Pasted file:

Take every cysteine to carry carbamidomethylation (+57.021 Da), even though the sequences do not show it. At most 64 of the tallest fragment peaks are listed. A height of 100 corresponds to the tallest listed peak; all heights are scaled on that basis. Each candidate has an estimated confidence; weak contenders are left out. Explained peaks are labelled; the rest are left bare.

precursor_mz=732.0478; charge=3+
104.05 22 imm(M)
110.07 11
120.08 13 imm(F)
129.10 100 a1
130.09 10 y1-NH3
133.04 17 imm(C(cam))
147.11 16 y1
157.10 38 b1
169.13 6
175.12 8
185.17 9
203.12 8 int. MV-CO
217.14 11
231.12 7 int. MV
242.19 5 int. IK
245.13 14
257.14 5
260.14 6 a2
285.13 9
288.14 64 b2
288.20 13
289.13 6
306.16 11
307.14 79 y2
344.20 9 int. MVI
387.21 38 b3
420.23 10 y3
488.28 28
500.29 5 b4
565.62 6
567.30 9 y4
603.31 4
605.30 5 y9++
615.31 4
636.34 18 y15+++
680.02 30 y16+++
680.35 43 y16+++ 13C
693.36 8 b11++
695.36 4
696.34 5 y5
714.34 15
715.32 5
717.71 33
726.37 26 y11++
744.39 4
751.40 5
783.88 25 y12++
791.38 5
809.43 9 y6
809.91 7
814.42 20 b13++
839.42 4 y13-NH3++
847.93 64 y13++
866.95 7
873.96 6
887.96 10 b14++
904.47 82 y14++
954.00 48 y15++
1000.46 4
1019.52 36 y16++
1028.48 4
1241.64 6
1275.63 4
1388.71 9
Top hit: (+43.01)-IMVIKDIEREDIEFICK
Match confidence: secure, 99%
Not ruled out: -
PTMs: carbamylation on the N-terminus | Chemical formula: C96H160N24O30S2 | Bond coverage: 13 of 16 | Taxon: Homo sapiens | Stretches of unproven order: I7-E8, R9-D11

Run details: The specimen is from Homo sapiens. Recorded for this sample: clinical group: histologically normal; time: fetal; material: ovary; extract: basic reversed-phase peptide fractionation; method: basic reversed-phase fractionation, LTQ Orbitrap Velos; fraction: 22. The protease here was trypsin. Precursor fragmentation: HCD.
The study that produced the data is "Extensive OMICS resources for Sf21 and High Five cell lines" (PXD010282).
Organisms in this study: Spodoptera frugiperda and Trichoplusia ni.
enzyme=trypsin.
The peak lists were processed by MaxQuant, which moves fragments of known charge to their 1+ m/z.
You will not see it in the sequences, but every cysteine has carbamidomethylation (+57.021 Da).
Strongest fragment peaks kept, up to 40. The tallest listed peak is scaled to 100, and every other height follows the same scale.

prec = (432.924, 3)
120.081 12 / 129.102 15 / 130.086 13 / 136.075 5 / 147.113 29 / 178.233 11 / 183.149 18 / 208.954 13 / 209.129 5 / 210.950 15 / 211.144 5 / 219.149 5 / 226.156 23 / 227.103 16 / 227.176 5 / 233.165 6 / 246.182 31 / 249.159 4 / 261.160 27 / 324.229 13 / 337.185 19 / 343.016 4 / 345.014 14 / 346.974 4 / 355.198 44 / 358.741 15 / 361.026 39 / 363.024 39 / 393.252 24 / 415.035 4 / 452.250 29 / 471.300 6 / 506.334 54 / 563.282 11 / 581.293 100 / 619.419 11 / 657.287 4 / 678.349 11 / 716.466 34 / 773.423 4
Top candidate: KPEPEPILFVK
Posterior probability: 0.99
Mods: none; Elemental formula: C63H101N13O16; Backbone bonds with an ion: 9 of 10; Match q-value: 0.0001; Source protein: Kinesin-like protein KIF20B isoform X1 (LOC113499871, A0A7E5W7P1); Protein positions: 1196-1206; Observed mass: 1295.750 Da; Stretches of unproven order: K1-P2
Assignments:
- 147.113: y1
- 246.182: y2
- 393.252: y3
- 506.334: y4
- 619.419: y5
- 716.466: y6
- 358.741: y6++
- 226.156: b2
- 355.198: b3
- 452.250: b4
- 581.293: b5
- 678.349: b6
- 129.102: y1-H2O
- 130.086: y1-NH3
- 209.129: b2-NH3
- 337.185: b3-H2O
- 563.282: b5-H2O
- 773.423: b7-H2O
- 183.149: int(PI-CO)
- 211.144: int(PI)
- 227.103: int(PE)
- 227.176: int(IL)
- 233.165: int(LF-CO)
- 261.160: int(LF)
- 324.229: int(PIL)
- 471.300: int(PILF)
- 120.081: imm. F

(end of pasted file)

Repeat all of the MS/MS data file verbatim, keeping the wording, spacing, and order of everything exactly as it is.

Take every cysteine to carry carbamidomethylation (+57.021 Da), even though the sequences do not show it. At most 64 of the tallest fragment peaks are listed. A height of 100 corresponds to the tallest listed peak; all heights are scaled on that basis. Each candidate has an estimated confidence; weak contenders are left out. Explained peaks are labelled; the rest are left bare.

precursor_mz=732.0478; charge=3+
104.05 22 imm(M)
110.07 11
120.08 13 imm(F)
129.10 100 a1
130.09 10 y1-NH3
133.04 17 imm(C(cam))
147.11 16 y1
157.10 38 b1
169.13 6
175.12 8
185.17 9
203.12 8 int. MV-CO
217.14 11
231.12 7 int. MV
242.19 5 int. IK
245.13 14
257.14 5
260.14 6 a2
285.13 9
288.14 64 b2
288.20 13
289.13 6
306.16 11
307.14 79 y2
344.20 9 int. MVI
387.21 38 b3
420.23 10 y3
488.28 28
500.29 5 b4
565.62 6
567.30 9 y4
603.31 4
605.30 5 y9++
615.31 4
636.34 18 y15+++
680.02 30 y16+++
680.35 43 y16+++ 13C
693.36 8 b11++
695.36 4
696.34 5 y5
714.34 15
715.32 5
717.71 33
726.37 26 y11++
744.39 4
751.40 5
783.88 25 y12++
791.38 5
809.43 9 y6
809.91 7
814.42 20 b13++
839.42 4 y13-NH3++
847.93 64 y13++
866.95 7
873.96 6
887.96 10 b14++
904.47 82 y14++
954.00 48 y15++
1000.46 4
1019.52 36 y16++
1028.48 4
1241.64 6
1275.63 4
1388.71 9
Top hit: (+43.01)-IMVIKDIEREDIEFICK
Match confidence: secure, 99%
Not ruled out: -
PTMs: carbamylation on the N-terminus | Chemical formula: C96H160N24O30S2 | Bond coverage: 13 of 16 | Taxon: Homo sapiens | Stretches of unproven order: I7-E8, R9-D11

Run details: The specimen is from Homo sapiens. Recorded for this sample: clinical group: histologically normal; time: fetal; material: ovary; extract: basic reversed-phase peptide fractionation; method: basic reversed-phase fractionation, LTQ Orbitrap Velos; fraction: 22. The protease here was trypsin. Precursor fragmentation: HCD.
The study that produced the data is "Extensive OMICS resources for Sf21 and High Five cell lines" (PXD010282).
Organisms in this study: Spodoptera frugiperda and Trichoplusia ni.
enzyme=trypsin.
The peak lists were processed by MaxQuant, which moves fragments of known charge to their 1+ m/z.
You will not see it in the sequences, but every cysteine has carbamidomethylation (+57.021 Da).
Strongest fragment peaks kept, up to 40. The tallest listed peak is scaled to 100, and every other height follows the same scale.

prec = (432.924, 3)
120.081 12 / 129.102 15 / 130.086 13 / 136.075 5 / 147.113 29 / 178.233 11 / 183.149 18 / 208.954 13 / 209.129 5 / 210.950 15 / 211.144 5 / 219.149 5 / 226.156 23 / 227.103 16 / 227.176 5 / 233.165 6 / 246.182 31 / 249.159 4 / 261.160 27 / 324.229 13 / 337.185 19 / 343.016 4 / 345.014 14 / 346.974 4 / 355.198 44 / 358.741 15 / 361.026 39 / 363.024 39 / 393.252 24 / 415.035 4 / 452.250 29 / 471.300 6 / 506.334 54 / 563.282 11 / 581.293 100 / 619.419 11 / 657.287 4 / 678.349 11 / 716.466 34 / 773.423 4
Top candidate: KPEPEPILFVK
Posterior probability: 0.99
Mods: none; Elemental formula: C63H101N13O16; Backbone bonds with an ion: 9 of 10; Match q-value: 0.0001; Source protein: Kinesin-like protein KIF20B isoform X1 (LOC113499871, A0A7E5W7P1); Protein positions: 1196-1206; Observed mass: 1295.750 Da; Stretches of unproven order: K1-P2
Assignments:
- 147.113: y1
- 246.182: y2
- 393.252: y3
- 506.334: y4
- 619.419: y5
- 716.466: y6
- 358.741: y6++
- 226.156: b2
- 355.198: b3
- 452.250: b4
- 581.293: b5
- 678.349: b6
- 129.102: y1-H2O
- 130.086: y1-NH3
- 209.129: b2-NH3
- 337.185: b3-H2O
- 563.282: b5-H2O
- 773.423: b7-H2O
- 183.149: int(PI-CO)
- 211.144: int(PI)
- 227.103: int(PE)
- 227.176: int(IL)
- 233.165: int(LF-CO)
- 261.160: int(LF)
- 324.229: int(PIL)
- 471.300: int(PILF)
- 120.081: imm. F